Jeremy Bennett had enough to worry about this spring.
The 47-year-old took over the Mullen High School football program in February after being the head coach of D’Evelyn High for the past 15 years. He had to install new schedules, students walked through the corridors to recruit and a coaching staff to get acquainted.
Doing all this without the benefit of personal contact was far from ideal.
“It’s hard to get poetry moving with 11 people if you don’t script it and go over and over again,” Bennett complained.
In a normal year, Colorado’s preparation programs would be right in the middle of spring football right now. Many teams’ first workouts are said to have started last week, with 10-day workouts and team camps in pads and helmets scattered across the state.
Instead, coaches like Bennett are forced to hold virtual sessions with their teams, as in-person training is prohibited by the Colorado High School Activities Association until May due to the coronavirus pandemic. It will soon be up to the local school districts to decide whether or not this moratorium will be extended until the summer months. Many districts have pushed that initiative back to July 1 at the earliest, including Mullen in southwest Denver.
“I have tried to make this as positive as possible,” said Bennett. “One of the things we (the players) tell us is that no one will ever be able to take this from us at Mullen High School. With a brand new staff and kids, we had to endure the worst setback that everyone in our generation has faced. And if we get behind this, we will be stronger for it. “
Of course, no program has been spared by the coronavirus crisis.
Even for someone like Columbine head coach Andy Lowry, who has led the rebels for nearly three decades, there are plenty of obstacles and concerns. Among them it is simply connecting with students.
“Kids need us, and the hardest thing right now is that they need us more than they ever needed us and we can’t be there personally,” said Lowry.
Bennett added, “Yes, we want to play football. Yes, I want to be on the field doing those things. But I want our kids to be mentally okay. I want our kids to know we’re there, not just (for) footballers. I think as educators and coaches we owe it to children to make sure they are mentally okay. “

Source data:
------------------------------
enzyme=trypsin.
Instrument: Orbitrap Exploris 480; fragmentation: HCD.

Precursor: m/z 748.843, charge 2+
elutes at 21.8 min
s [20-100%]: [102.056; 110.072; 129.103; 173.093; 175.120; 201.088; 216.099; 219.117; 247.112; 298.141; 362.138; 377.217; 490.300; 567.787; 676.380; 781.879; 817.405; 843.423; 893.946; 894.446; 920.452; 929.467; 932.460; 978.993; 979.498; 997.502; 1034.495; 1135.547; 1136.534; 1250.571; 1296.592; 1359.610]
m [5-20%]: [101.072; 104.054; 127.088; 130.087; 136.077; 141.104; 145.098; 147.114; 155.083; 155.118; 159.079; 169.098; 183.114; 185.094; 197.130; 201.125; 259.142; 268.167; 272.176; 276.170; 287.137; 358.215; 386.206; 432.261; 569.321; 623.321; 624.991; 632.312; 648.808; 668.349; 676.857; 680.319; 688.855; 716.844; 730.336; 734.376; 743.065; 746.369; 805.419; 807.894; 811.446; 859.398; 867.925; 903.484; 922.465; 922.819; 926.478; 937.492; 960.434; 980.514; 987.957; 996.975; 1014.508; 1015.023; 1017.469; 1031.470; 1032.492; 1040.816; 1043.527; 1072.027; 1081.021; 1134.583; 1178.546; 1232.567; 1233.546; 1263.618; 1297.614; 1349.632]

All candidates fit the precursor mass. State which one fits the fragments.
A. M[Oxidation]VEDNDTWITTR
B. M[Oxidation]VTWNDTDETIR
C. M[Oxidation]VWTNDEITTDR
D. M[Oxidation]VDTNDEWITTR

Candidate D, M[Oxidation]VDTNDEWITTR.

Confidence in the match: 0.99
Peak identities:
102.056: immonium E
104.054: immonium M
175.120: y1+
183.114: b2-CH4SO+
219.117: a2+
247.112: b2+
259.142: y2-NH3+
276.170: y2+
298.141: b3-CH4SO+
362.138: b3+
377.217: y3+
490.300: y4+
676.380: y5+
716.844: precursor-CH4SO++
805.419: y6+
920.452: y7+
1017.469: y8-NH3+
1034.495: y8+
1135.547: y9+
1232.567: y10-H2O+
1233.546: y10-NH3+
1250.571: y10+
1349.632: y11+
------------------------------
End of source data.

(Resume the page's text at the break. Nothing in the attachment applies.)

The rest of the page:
In some ways, it’s almost like going back in time to Lowry, who started his first job as a head coach at Lakewood High in 1992.
At the time, there was no such thing as 7-for-7 football or spring practice, and the team camp was still a few years away from an established part of the high school football experience.
“I think we’ve coached kids in our state, and maybe too busy in the summer for the past ten or fifteen years,” said Lowry. “I’ve been around long enough to know when we started in August and we didn’t have all this stuff in the summer and we could get our kids to work.”
That can again be challenging for high school coaches – if there is a season to play, of course.
CHSAA has not yet moved start dates for the fall 2020 sports season. Golf is scheduled to hit August 3, and everything else is scheduled to follow the next week. But CHSAA Commissioner Rhonda Blanford-Green has previously said “there is nothing off the table” regarding the return of high school athletics to play for the 2020-21 school year.
There are promising developments, including Governor Jared Polis who recently said he expects schools to reopen this fall. However, it looks like things will look very different, and it doesn’t seem that many coaches will be able to have personal contact with athletes by July 1 at the earliest.
Jeffco Public Schools and Denver Publics Schools banned in-person training between players and coaches through August 1, but administrators from both districts acknowledged that data could be moved if conditions change.
“I am confident that we can get our kids ready in a few weeks, as long as they do all the physical activities on their own,” Lowry said. “When it comes to football and working with children for any sport, coaches are quite innovative in how they can do it.”
As for Bennett, he hopes that the executives of Mullen, a private Catholic school, will give their coaches and trainers the green light to start working with student athletes soon. It’s not just about installing a new system, but also getting players ready for the rigors of a football season.
“You can’t go from 0 to 60,” he said. “How do you get ready to play soccer, but any sport, without training your athletes? … can you do it? When they are physically fit. If not, then I have some security issues. “